Rivaroxaban monotherapy safe, effective in AF, stable CAD patients
In patients with atrial fibrillation (AF) and stable coronary artery disease (CAD), rivaroxaban monotherapy is noninferior to combination treatment with an antiplatelet therapy in terms of cutting the risk of cardiovascular events and mortality, according to data from the AFIRE trial.
AFIRE included 2,236 adult AF patients in Japan who had undergone percutaneous coronary intervention (PCI) or coronary-artery bypass grafting (CABG) >1 year earlier or who had angiographically confirmed CAD not requiring revascularization.
The patients were randomly assigned to receive rivaroxaban alone (n=1,118) or in combination with a single antiplatelet agent (n=1,118), but only 1,107 and 1,108 patients, respectively, were included in the modified intention-to-treat population (mean age, 74 years; 79 percent male).
Due to increased mortality in the combination group, the trial was terminated prematurely. This said, the effect of rivaroxaban monotherapy on the primary efficacy endpoint a composite of stroke, systemic embolism, myocardial infarction, unstable angina requiring revascularization or death from any cause proved noninferior to that of the combination (event rate, 4.14 percent vs 5.75 percent per patient-year; hazard ratio [HR], 0.72, 95 percent confidence interval [CI], 0.55–0.95; p-noninferiority<0.001).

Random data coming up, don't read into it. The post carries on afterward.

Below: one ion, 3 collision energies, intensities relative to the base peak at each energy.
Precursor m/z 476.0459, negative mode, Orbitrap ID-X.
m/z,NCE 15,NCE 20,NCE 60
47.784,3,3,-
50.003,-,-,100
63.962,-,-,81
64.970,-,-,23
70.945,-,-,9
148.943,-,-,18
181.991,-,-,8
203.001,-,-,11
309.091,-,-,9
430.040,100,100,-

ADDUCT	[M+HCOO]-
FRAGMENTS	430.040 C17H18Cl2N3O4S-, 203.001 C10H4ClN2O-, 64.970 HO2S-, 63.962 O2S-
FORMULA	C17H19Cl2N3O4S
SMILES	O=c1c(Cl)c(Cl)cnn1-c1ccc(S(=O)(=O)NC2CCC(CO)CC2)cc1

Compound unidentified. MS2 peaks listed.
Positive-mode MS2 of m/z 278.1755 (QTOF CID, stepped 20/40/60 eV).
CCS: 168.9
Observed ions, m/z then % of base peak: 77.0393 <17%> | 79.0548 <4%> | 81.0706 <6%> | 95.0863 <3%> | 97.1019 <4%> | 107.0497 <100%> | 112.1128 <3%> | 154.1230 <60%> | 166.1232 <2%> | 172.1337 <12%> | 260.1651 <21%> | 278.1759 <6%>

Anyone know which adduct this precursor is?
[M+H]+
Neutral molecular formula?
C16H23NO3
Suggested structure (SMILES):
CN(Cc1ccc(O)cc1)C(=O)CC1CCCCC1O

In terms of safety, the monotherapy showed superiority, with the rate of major bleeding being 1.62 per patient year as opposed to 2.76 percent per patient-year with the combination (HR, 0.59, 95 percent CI, 0.39–0.89; p-superiority=0.01).
The findings must be interpreted in light of several limitations, according to researchers, pointing out that the early termination of the trial may overestimate the efficacy data. Thee researchers acknowledged that the benefit of rivaroxaban monotherapy on the rate of ischaemic events and death from any cause was unexpected and might be due to the play of chance.